Wednesday, September 26, 2012

Wonder by R.J. Palacio

Isn't it amazing when an author hits a home run the first time they come up to bat.  Gail Carson Levine did it with Ella Enchanted, Kate diCamillo did it with Because of Winn Dixie, and Palacio does it here with Wonder.

August is a boy with a major deformity of his face.  He has never attended school, mostly because he had been in and out of the hospital since he was born, having undergone more than two dozen reconstructive surgeries. Finally, at age 11, he is strong enough to try school.  At first he is very nervous.  His face is so misshapen that is sometimes scares people.  His class mates at school do not know what to think of him and are afraid to even touch him.  But a few of the children reach out to Auggie, and over the school year his courage inspires admiration and friendship from his peers.  This book is so well written.  The characters seem completely authentic and the boy, Auggie, and his family are so likable   The story doesn't candy coat things.  It shows how painful it can be to be "not normal" and how people can be cruel both intentionally and unintentionally. Although the book is honest, it is not a big downer.  The overall tone is upbeat and the author portrays those kids who are willing to overlook Auggie's disfigurement as real heroes.  There is a lot of talk around my library that this as a strong contender for this year's Newbery. I hope so.  I would love it if every kid in the country would read this book. (315 p)

Friday, September 21, 2012

Reckless by Cornelia Funke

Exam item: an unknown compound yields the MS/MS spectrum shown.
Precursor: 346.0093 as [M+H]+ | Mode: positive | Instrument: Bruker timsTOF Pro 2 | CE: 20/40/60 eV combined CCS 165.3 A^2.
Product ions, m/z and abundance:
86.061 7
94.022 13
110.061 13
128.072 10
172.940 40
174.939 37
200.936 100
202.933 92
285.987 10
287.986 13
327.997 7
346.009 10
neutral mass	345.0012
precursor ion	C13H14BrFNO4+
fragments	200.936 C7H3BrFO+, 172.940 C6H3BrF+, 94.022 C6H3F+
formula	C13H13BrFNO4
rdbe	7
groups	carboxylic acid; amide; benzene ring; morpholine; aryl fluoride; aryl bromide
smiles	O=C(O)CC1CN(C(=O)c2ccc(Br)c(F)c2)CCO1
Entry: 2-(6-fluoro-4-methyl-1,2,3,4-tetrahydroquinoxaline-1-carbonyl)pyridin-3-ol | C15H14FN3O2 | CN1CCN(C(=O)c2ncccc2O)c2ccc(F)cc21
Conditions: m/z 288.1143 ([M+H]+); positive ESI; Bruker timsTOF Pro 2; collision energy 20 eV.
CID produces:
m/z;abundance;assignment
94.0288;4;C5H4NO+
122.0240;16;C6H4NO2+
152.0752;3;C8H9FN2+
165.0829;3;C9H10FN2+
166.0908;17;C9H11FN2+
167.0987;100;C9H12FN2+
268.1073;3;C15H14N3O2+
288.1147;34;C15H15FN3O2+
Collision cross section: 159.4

Cornelia Funke is a German author who became internationally known for her first book The Thief Lord. Since then she has written several fantasy novels and a couple of picture books that have done very well.  With this book she has clearly moved into the teen genre. This is darker and edgier than any of her other books I have read.  Jacob Reckless' father disappeared when Jacob was just a boy.  When Jacob was a pre-teen he discovered that a mirror in his father's office leads to another world.  When the main action of the story starts, Jacob has been moving between the two worlds for several years, sometimes living in the real world, but in many ways preferring the mirror world. The mirror world holds the fairy tale stories and legends from this world, but they don't necessarily have happy endings.  Jacob works as a treasure finder, recovering glass slippers, Rapunzel hair, and other magical items for wealthy customers. One day Jacob's little brother follows him into the mirror world, and is poisoned by an evil fairy.  The throughout the rest of the book Jacob tries to discover a way to keep his brother from turning into a stone creature because of the fairy's poison. Jacob has a girl friend who can shape shift into a fox. Jacob's brother, Will, also has a girl friend who follows him into the mirror world.  The relationships between the four main characters are complicated and interesting. The politics of the mirror world are also interesting, and readers will recognize repeated references to twisted fairy tales.  One reason the book is not really appropriate for grade school age children is that there are several references to Jacob's affairs with several female characters, but it is all on the level of innuendo. Overall it wasn't a bad fantasy read, but I liked some of Funke's other books better. (394 p)